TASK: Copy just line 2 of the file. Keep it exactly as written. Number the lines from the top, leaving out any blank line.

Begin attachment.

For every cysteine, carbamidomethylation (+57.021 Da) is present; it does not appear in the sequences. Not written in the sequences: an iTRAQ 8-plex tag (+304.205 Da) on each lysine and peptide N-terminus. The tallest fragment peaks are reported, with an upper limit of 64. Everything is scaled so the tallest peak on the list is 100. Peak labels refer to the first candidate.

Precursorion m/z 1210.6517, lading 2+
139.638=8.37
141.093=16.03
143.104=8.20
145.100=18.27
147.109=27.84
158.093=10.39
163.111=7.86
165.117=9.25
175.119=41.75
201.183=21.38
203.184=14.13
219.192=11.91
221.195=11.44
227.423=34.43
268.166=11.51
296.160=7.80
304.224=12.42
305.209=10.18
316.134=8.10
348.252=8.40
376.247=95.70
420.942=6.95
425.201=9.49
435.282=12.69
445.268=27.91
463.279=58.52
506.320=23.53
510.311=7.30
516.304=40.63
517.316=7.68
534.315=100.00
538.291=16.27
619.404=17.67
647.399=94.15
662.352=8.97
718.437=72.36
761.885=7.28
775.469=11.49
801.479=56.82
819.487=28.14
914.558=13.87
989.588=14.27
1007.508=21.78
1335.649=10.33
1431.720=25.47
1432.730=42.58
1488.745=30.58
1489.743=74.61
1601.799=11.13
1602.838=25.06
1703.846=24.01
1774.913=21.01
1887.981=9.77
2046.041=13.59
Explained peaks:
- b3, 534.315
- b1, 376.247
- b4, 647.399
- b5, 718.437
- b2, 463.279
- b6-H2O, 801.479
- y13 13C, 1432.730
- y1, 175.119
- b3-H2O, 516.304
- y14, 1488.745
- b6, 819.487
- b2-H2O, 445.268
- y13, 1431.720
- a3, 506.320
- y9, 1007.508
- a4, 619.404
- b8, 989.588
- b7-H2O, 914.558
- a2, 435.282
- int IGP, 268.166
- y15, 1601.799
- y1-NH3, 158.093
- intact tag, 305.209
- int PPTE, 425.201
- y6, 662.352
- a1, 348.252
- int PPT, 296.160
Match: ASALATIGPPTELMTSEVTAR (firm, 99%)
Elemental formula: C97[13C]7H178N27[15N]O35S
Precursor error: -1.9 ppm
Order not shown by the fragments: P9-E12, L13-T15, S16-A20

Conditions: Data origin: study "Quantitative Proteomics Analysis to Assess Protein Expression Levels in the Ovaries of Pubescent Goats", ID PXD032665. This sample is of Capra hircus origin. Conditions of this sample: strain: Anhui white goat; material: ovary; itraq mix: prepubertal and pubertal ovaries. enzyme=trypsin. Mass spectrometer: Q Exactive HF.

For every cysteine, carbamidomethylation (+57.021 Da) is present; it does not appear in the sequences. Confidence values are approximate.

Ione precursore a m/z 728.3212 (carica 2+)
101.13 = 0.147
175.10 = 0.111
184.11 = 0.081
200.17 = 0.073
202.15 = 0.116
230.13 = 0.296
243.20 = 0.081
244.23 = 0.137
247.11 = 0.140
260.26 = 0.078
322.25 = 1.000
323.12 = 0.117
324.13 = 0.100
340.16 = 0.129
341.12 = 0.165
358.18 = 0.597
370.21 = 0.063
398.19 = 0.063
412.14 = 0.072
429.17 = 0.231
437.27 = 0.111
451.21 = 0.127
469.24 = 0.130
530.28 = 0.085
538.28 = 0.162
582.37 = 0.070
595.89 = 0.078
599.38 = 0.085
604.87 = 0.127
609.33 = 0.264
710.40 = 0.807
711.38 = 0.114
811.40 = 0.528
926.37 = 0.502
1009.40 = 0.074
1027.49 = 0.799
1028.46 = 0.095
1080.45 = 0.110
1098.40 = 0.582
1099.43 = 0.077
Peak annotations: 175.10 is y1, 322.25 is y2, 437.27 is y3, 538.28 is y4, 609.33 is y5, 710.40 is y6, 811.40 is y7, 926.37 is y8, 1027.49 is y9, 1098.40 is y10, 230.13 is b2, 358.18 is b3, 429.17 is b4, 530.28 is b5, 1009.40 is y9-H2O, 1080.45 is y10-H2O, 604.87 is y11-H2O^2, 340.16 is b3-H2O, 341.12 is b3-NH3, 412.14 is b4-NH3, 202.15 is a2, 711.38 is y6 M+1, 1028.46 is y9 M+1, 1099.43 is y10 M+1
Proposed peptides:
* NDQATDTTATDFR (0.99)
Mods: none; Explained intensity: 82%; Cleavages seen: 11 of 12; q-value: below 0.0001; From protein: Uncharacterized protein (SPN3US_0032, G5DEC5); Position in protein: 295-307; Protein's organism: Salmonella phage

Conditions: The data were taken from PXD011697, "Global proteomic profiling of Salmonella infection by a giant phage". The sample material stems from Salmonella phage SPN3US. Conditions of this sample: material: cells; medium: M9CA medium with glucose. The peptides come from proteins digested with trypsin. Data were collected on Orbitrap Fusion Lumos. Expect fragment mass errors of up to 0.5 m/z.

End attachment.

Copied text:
Precursorion m/z 1210.6517, lading 2+